Sustainable Farmstead Goat Dairy
Mystery Bay Farm, Nordland, WA (Marrowstone Island)
June 15, 2015
It was a micro-farm walk at this micro-dairy on Marrowstone Island, as five attendees gathered to learn about farmstead goat dairying from farmers Rachael Van Laanen and Scott Brinton. The farm walk began in Mystery Bay’s barn, where Rachael spoke about maintaining a goat herd and the general milking process. Currently, the farm has twenty-one Alpine dairy goats that are milked to make cheese and yogurt.
Rachael explained that they don’t dehorn their goats because they’ve never had an issue keeping the horns, and they also don’t show their goats (where dehorning is required). The basic cycle for their goats starts with fall breeding (they keep two bucks) to provide spring births. They dry their does off by Thanksgiving to give them a two month break from milking. The does will give birth in February/March, when they will begin milking again. This past spring, Rachael said they had 39 babies, which they try to find new homes for as quickly as possible. She only allows the babies to milk with their moms up to seven days after they are born, and then will switch to formula – which is cheap compared to the milk that can be used to make Mystery Bay’s wonderful cheeses and yogurt. Rachael tries to “pre-sell” her baby goats as much as possible to nearby farms that either raise them as milkers or meat goats. She keeps around fives does every year as replacement milkers and to refine the herd as necessary. Her suggestion for anyone looking to purchase goats, is to be really picky when it comes to disease-testing records to ensure a healthy start.
Rachael and Scott feed their goats all grass hay – most of which they produce in their own pastures. They have found that goats are true browsers and need a high percentage of roughage. As browsers, Rachael has noticed that the goats don’t like to eat hay that has fallen out of their mangers. At milking time, the does receive a 100% organic grain mix (16% protein) plus regular supplements as needed. Mystery Bay milks twice a day – 6am and 6pm – using an automated bucket milker. Rachael advised that an automated milking system becomes most cost effective once a milking herd exceeds 7-10 goats.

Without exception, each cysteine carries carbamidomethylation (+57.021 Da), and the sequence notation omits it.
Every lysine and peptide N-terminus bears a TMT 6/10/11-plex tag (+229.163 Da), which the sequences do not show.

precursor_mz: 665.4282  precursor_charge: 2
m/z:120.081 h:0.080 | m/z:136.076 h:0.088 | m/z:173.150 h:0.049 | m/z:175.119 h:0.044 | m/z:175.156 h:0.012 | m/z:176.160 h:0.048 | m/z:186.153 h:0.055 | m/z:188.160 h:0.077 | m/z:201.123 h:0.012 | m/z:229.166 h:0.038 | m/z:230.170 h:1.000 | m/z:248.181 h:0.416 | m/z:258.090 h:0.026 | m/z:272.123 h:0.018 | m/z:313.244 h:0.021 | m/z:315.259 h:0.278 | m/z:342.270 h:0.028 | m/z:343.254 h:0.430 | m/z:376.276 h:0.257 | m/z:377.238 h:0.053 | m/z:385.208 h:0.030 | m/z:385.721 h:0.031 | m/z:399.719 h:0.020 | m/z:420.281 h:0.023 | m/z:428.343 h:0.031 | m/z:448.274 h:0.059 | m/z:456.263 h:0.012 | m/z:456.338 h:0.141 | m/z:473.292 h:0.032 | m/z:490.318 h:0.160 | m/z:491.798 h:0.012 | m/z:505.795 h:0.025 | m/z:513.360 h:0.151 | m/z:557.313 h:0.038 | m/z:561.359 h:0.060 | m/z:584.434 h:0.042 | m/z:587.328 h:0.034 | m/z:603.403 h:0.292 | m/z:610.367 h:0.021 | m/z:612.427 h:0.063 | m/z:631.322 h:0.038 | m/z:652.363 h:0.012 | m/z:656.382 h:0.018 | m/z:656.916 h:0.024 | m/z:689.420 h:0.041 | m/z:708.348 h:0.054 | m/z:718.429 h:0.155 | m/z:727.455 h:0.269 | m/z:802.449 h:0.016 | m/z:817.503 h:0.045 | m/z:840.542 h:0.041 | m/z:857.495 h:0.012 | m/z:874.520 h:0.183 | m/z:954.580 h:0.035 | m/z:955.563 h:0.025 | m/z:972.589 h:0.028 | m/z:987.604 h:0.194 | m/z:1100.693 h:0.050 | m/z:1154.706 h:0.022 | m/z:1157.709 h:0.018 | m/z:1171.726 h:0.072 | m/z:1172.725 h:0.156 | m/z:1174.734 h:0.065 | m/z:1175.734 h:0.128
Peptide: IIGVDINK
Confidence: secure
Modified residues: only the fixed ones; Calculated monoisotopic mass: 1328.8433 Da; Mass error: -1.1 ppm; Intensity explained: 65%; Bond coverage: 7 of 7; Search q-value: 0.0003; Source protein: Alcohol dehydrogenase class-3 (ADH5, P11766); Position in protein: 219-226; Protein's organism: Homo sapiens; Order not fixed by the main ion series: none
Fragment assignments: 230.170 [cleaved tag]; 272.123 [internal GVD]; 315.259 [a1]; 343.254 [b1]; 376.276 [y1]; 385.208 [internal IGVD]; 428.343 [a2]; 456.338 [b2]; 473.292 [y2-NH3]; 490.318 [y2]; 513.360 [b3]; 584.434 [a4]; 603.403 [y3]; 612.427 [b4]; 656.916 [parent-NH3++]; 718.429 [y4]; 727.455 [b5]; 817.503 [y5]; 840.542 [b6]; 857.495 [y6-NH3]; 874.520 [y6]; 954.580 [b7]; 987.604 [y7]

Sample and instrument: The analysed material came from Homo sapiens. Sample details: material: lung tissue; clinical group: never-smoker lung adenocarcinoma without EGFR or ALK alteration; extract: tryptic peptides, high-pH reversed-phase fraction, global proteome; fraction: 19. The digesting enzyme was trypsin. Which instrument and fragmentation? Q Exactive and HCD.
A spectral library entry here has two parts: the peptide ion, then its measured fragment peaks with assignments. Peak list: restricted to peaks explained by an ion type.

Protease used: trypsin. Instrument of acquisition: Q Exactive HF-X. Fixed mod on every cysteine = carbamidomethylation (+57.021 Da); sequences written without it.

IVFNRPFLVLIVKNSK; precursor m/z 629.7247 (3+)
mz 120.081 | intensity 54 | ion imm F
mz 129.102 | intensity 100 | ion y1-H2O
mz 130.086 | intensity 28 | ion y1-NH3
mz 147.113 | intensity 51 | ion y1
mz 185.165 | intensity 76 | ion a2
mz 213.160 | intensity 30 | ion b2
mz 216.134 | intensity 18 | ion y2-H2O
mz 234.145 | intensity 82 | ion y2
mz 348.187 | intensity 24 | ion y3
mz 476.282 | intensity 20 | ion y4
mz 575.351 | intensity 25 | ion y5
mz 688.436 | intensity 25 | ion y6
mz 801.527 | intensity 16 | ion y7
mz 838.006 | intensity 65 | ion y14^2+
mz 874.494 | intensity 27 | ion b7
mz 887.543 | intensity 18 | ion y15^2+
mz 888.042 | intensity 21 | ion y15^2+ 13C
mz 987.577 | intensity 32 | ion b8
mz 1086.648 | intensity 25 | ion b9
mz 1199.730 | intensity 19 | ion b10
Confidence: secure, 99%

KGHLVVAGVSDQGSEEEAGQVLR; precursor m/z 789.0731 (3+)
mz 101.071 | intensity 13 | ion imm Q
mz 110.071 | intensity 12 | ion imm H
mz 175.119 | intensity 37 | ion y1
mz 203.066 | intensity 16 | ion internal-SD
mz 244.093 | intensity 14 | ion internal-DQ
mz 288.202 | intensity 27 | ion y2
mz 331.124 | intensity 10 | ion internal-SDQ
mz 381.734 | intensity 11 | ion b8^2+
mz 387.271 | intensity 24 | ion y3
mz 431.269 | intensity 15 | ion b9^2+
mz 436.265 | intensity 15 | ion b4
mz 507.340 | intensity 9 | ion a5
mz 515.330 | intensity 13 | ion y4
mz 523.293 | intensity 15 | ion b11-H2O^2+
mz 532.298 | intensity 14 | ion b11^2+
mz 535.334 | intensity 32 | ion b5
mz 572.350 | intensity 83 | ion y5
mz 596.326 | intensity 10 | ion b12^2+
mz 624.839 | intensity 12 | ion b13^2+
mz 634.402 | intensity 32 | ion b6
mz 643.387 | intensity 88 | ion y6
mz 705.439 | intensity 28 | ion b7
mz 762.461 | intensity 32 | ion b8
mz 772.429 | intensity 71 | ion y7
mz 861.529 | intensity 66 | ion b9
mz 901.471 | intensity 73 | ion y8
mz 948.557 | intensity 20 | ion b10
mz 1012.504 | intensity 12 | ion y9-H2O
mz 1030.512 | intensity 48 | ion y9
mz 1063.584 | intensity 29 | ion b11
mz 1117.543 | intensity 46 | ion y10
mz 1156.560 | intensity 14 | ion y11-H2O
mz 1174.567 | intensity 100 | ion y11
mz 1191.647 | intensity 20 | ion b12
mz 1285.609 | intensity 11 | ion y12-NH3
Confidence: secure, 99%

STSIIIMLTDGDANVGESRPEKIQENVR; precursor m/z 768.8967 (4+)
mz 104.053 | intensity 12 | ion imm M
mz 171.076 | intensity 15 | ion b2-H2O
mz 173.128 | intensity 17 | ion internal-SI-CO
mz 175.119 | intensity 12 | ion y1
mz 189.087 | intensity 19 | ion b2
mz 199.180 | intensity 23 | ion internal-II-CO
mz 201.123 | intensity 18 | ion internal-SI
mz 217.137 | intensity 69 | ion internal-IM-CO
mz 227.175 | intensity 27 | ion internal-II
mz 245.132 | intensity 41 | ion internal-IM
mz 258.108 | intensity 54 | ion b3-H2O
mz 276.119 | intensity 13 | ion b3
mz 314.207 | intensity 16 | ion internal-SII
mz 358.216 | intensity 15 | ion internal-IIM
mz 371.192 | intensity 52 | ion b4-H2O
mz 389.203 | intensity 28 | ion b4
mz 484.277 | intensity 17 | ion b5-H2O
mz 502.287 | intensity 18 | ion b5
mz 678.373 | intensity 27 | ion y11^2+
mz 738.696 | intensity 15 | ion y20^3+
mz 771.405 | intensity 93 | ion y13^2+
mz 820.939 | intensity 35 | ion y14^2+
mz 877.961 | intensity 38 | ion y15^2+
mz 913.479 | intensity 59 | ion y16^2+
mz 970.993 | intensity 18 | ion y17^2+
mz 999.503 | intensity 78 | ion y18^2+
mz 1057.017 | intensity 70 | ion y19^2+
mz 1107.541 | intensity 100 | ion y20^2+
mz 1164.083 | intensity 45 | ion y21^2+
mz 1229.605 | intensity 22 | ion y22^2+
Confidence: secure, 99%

Mystery Bay’s milking parlor is attached to the wash room, where the raw milk gets passed to be filtered and cooled in a water bath. Rachael explained that it is important to cool the milk as quickly as possible to prevent the milk from “breaking down”, which results in off flavors (such as a “goat-y” taste). First and foremost she believes that healthy goats will provide rich, tasty milk but that it is as important to properly handle that milk to ensure a delicious end product. Rachael mused that operating a dairy is 90% cleaning, as everything that the milk touches needs to be washed and sanitized properly for both the safety of the product and the integrity of the milk.
Next to the wash room is the cheese making room. Though attendees could not go into this room (or the wash room) Mystery Bay had a large viewing window for everyone to view its set-up. In this room, Rachael pasteurizes her milk in a pasteurizer she sourced from Micro Dairy Designs. Unlike other commercial pasteurizers which are often too large for small dairies, this pasteurizer allows Rachael to pasteurize anywhere from 3-20 gallons. This affords her the ability to process small batches of milk to test out a new cheese or recipe without having to pasteurize a large quantity of milk.